Why the F-22 Raptor isn’t being sold to foreign countries

Locheed Martin F-22 Raptor

Explore the strategic, technological and legislative reasons that prevent the United States from selling the F-22 Raptor, a symbol of its air dominance.

Since first entering service in 2005, the F-22 Raptor has been one of the most technologically advanced and capable fighters in the U.S. arsenal. Designed to establish and maintain air superiority, the F-22 has become the emblem of U.S. air dominance. But unlike other high-tech military equipment, this fighter is not sold to foreign countries. In this article, we’ll explore why, highlighting its performance, technology and the strategic advantages it offers the United States.

Locheed Martin F-22 Raptor

Incomparable performance

The F-22’s performance sets it apart from all other fighter jets. Its extended supersonic flight (supercruise) capability enables it to fly faster than the speed of sound without using afterburner, offering increased range and persistence on the battlefield. This capability is crucial for reacting quickly to emerging threats and ensuring airspace dominance.

Its maneuverability is also unrivalled, thanks to its thrust vector engines, enabling the F-22 to perform maneuvers that most other fighters simply cannot.

Cutting-edge technology

The F-22 is a showcase of the most advanced defense technology. Its stealth, which minimizes its visibility to enemy radars, is unrivalled. Design, radar-absorbing materials and advanced exhaust cooling technology all contribute to its low radar profile.

What’s more, its advanced avionics systems, such as the AN/APG-77 radar, enable it to detect, track and engage targets at much greater distances than its competitors. This offers an essential “first shot, first impact” advantage, i.e. the ability to engage and destroy a target before it is even aware of the F-22’s presence.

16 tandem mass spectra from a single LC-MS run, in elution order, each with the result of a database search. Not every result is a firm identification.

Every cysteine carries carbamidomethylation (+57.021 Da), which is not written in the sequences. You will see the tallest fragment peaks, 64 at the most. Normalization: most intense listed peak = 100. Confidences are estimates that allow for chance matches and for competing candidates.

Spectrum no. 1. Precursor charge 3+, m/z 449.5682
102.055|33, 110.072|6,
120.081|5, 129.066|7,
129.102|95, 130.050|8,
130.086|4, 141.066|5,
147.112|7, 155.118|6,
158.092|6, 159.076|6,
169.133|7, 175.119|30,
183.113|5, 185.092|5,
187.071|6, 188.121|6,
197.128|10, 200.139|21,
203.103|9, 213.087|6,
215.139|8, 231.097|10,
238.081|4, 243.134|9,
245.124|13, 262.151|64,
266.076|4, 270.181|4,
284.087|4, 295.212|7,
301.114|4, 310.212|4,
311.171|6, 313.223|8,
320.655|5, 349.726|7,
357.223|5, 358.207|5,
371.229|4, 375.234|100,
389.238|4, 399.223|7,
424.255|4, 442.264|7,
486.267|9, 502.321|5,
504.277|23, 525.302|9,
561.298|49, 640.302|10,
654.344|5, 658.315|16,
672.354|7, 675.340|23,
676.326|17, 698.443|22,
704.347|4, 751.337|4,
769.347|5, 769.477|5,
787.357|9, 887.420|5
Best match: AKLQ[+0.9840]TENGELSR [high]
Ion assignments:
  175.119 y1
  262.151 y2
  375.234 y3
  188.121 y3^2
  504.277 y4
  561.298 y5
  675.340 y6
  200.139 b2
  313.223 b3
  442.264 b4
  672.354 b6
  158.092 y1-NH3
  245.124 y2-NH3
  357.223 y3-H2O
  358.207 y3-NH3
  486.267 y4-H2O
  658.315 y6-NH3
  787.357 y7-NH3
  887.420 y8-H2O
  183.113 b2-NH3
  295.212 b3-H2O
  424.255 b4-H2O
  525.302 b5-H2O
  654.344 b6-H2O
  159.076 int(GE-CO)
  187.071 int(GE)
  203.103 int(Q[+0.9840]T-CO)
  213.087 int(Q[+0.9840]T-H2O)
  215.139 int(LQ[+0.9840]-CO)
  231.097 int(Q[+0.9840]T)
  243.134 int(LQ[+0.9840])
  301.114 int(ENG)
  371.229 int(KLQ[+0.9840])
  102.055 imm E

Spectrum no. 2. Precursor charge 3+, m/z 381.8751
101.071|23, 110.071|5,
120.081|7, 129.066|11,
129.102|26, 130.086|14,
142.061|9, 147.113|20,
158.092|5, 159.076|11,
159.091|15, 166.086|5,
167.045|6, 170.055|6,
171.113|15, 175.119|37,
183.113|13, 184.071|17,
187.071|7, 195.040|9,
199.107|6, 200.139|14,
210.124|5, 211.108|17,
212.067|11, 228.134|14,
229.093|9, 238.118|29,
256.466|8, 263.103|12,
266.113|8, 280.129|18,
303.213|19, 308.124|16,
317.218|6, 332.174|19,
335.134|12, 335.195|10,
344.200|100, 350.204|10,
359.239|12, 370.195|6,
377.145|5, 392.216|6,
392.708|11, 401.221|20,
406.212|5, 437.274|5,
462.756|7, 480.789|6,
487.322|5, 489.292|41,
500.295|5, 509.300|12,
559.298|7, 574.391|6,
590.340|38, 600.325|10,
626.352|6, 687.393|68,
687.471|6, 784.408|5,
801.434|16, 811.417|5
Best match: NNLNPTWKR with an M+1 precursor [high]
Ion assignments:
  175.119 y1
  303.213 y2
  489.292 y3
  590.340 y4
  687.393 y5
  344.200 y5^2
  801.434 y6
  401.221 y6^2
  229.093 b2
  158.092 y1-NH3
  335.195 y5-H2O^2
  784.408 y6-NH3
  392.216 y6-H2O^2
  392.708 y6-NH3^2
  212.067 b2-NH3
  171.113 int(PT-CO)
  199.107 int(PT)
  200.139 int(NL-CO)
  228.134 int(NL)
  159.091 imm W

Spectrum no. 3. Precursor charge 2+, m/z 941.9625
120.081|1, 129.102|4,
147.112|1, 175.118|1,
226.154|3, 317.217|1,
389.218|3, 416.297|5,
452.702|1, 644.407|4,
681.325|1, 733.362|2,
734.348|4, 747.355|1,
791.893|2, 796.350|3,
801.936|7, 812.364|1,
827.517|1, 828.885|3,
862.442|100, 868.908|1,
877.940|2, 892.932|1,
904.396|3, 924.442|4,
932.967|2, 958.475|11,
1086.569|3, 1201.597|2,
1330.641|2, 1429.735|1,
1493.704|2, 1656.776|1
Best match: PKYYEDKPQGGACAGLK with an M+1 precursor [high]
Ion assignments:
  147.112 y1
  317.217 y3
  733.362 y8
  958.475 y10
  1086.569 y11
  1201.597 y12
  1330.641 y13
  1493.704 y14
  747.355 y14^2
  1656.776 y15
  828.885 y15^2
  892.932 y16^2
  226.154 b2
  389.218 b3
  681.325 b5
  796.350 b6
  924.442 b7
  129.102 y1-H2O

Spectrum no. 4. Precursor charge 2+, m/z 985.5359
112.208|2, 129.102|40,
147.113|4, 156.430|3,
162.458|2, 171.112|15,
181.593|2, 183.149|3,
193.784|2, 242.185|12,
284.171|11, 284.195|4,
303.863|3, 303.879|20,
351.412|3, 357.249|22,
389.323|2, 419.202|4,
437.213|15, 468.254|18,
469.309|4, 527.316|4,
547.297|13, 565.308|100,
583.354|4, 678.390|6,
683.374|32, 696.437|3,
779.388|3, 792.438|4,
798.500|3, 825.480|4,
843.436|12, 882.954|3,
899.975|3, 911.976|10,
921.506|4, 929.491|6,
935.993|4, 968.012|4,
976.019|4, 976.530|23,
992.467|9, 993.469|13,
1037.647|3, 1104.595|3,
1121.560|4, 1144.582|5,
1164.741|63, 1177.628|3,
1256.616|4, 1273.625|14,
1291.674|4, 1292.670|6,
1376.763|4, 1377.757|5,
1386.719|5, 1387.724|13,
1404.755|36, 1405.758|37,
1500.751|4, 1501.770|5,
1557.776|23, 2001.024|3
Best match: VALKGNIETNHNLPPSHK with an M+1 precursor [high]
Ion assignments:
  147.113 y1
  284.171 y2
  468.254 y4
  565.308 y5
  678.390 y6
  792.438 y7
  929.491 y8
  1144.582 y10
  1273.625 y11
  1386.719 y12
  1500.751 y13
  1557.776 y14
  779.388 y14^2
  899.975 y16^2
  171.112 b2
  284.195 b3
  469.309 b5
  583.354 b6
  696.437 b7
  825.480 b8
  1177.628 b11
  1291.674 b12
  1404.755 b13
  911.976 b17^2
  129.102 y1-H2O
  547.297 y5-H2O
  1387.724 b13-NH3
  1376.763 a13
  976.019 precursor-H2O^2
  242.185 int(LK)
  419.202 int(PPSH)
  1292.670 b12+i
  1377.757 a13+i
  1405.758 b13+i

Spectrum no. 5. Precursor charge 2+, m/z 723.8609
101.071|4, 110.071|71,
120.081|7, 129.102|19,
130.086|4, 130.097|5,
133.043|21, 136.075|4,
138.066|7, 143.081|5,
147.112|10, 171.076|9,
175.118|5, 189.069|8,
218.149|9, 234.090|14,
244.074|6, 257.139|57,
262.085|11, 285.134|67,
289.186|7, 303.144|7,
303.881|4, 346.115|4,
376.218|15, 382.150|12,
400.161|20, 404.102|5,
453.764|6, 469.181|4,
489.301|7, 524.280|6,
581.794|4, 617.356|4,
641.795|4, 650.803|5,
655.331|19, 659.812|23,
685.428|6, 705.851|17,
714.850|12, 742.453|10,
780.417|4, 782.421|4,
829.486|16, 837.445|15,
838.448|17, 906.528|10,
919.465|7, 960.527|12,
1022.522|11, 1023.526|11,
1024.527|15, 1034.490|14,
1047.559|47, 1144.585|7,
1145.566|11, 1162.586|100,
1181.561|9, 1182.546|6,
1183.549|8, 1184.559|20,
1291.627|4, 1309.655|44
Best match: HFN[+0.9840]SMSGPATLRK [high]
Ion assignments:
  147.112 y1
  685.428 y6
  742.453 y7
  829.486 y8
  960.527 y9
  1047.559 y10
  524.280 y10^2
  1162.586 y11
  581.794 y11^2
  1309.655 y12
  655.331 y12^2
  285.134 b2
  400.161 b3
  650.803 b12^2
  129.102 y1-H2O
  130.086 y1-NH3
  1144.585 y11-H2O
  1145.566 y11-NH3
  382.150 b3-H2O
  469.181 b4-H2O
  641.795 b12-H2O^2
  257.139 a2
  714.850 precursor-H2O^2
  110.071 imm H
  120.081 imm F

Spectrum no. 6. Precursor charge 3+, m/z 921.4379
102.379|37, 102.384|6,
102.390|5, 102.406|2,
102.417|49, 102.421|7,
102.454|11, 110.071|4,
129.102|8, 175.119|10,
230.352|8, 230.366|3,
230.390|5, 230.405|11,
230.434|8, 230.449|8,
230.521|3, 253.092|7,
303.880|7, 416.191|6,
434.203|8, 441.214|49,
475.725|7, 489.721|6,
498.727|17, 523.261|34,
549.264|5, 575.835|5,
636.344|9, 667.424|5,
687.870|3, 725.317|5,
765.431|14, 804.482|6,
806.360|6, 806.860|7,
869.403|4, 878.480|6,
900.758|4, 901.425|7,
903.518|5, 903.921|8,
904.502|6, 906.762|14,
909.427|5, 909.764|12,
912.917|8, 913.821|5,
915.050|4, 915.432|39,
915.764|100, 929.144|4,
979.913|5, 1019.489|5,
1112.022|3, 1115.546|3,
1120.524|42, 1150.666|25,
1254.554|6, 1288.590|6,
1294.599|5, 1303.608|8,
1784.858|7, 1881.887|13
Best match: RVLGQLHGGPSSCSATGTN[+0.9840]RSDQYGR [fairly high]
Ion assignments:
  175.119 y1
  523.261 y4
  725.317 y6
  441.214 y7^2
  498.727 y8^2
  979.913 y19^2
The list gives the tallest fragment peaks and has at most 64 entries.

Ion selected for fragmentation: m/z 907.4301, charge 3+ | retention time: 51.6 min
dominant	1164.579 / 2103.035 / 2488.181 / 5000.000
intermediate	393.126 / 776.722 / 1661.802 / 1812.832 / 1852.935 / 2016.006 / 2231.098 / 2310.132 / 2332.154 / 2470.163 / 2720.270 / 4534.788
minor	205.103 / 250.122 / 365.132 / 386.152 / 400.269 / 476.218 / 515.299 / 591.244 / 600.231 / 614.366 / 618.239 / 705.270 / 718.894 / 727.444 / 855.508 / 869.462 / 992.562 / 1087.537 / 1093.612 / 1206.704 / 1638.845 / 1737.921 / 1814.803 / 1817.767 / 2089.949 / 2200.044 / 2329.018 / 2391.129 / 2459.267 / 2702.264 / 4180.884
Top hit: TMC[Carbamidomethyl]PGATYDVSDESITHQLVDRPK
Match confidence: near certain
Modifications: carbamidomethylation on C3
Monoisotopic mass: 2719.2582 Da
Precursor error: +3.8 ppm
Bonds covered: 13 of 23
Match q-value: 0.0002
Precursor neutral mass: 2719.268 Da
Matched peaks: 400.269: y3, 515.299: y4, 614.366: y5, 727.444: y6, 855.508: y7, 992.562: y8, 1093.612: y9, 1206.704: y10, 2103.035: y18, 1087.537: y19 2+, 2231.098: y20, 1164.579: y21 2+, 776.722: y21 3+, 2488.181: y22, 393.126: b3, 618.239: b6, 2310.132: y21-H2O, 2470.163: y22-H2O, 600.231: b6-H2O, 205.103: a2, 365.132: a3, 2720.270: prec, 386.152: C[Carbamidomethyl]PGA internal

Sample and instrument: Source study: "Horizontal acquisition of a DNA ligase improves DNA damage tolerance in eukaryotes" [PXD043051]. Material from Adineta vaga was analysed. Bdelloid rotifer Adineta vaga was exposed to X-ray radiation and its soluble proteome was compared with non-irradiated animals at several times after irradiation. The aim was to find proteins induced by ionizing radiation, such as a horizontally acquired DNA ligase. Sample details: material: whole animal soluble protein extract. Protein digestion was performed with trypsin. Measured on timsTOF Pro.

Strategic advantages for the United States

Air dominance has always been a pillar of U.S. defense strategy. Possessing technology that potential adversaries can neither match nor surpass guarantees a head start on the battlefield. By refusing to sell the F-22 to foreign countries, the U.S. retains this exclusive advantage.

Selling such technology to foreign countries, even allies, always presents a risk. Technologies could be copied, adapted or even reversed by adversaries. By keeping the F-22 exclusive to its arsenal, the United States ensures that its unique capabilities remain confidential and protected.

Locheed Martin F-22 Raptor

Laws and regulations

The decision not to export the F-22 is also enshrined in law. In 1998, the US Congress passed the Obey Amendment, specifically prohibiting the sale of the F-22 to any foreign country. This amendment reflects the concern that the sale of the F-22 would compromise U.S. technological and operational superiority.

The F-22 Raptor is much more than just a fighter: it embodies the convergence of performance, technology and strategy. By not selling it abroad, the U.S. is preserving its air advantage, ensuring that it remains one step ahead of any potential adversary. As the world evolves and threats change, the F-22 remains a powerful symbol of America’s commitment to maintaining peace and security through air superiority.